El’ad, about 16 miles from Tel Aviv, is an island of apartment buildings sandwiched between two national forests. What distinguishes it from other planned Israeli cities is its population: the overwhelming majority is Haredi (ultra-Orthodox), a group that has traditionally had difficulty finding affordable living spaces for their large families. To accommodate them, housing here has room for more children, and schools are located closer to residential areas. Buildings are planned so that each apartment has an outdoor space for a sukkah.
The women of El’ad have a problem common in Haredi communities: they are expected to support their families while their husbands study, but they are not provided with job training except as Jewish educators, a field that is saturated.
The Federation-funded Mafteach program, part of the larger Fighting Poverty Through Employment initiative, is tackling this problem by helping 3,500 members of Israel’s ultra-Orthodox community train for and find jobs. In fact, there’s a Mafteach Job Opportunity Center right in El’ad. Many of the women who turn to Mafteach have no idea where to start. A typical resume might be two scribbled sentences on a sheet of paper.
One of its graduates is Chedva, a young Haredi wife and mother who previously worked as a high school teacher, prepping kids for computer science exams. When Chedva and her family moved from the north of Israel to El’ad a few years ago, she found that teaching positions were in short supply. She dreamed about working in the high-tech field, but that would have required her to work in another city. “I would have to spend an hour and a half every day commuting,” she explained. “Kids need Mom, and it is just impossible for a mother to be away from home for so many hours.”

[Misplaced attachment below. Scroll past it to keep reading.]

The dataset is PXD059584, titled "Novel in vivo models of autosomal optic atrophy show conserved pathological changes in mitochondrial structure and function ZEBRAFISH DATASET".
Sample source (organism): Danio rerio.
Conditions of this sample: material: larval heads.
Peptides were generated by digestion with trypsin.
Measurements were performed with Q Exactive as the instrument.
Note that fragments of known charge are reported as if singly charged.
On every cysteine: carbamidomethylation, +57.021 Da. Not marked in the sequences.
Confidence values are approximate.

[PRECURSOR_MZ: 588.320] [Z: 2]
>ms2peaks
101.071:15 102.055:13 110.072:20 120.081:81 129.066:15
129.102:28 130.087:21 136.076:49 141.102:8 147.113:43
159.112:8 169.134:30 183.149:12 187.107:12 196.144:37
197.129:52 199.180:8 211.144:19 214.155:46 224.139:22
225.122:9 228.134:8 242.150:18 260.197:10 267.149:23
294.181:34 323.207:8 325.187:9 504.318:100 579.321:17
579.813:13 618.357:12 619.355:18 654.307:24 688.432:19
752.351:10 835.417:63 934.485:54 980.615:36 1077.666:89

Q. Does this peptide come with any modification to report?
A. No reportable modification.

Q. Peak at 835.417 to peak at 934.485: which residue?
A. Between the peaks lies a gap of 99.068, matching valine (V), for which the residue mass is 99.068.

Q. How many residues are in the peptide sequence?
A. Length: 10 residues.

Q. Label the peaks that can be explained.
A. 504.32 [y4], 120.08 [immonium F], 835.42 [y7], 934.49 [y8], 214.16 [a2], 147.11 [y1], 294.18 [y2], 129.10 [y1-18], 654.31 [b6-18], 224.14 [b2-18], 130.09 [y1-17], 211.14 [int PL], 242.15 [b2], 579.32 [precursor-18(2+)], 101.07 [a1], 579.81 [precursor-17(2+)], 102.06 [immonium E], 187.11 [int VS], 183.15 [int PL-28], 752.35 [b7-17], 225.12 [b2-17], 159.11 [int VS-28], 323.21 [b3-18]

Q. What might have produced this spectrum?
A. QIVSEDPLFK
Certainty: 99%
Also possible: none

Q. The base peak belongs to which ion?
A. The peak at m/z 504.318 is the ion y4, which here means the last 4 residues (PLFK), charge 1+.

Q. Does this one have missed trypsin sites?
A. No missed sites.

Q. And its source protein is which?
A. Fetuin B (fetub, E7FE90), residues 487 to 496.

Fortunately for Chedva, a high-tech company called 3Base came to El’ad at about the same time that she did. Its founders made a decision to exclusively recruit Orthodox women to work as web developers, and tailored their company to the needs of these women. The majority of the 80+ women who work there are the primary income providers in their families. As long as they get their work done, says one founder, “all the workers here are free to come and go whenever they want. They can be with their kids and also be the best programmer.”
Chedva says, “I can realize my personal potential, both from an intellectual point of view and through the things I learn and achieve. It is really rewarding, both mentally and economically.”
Chedva’s co-worker, Miri, an Orthodox mother of six and another Mafteach graduate, outlines the reasons she prefers to work among members of her own community—and some of the reasons 3Base might prefer to hire women like her. “It is more comfortable in social terms, as all of us are female. The work day is eight hours, compared to the general market, which asks for nine hours or more. The Orthodox as a community are known as more qualitative, more loyal to the workplace. On the other hand, the salaries are lower than the general market average.”
Without the help of Mafteach and 3Base, Chedva does not believe she would have been able to find employment. “I contacted human resources companies and friends. I looked on the Internet, in help-wanted columns…but because of my social, religious and commute limitations, it is very hard to integrate.”
Chedva does not plan to stay where she is forever. “My ambitions are to advance professionally, to know and accomplish more and more, to utilize the newest technologies as much as possible to reach personal fulfillment.”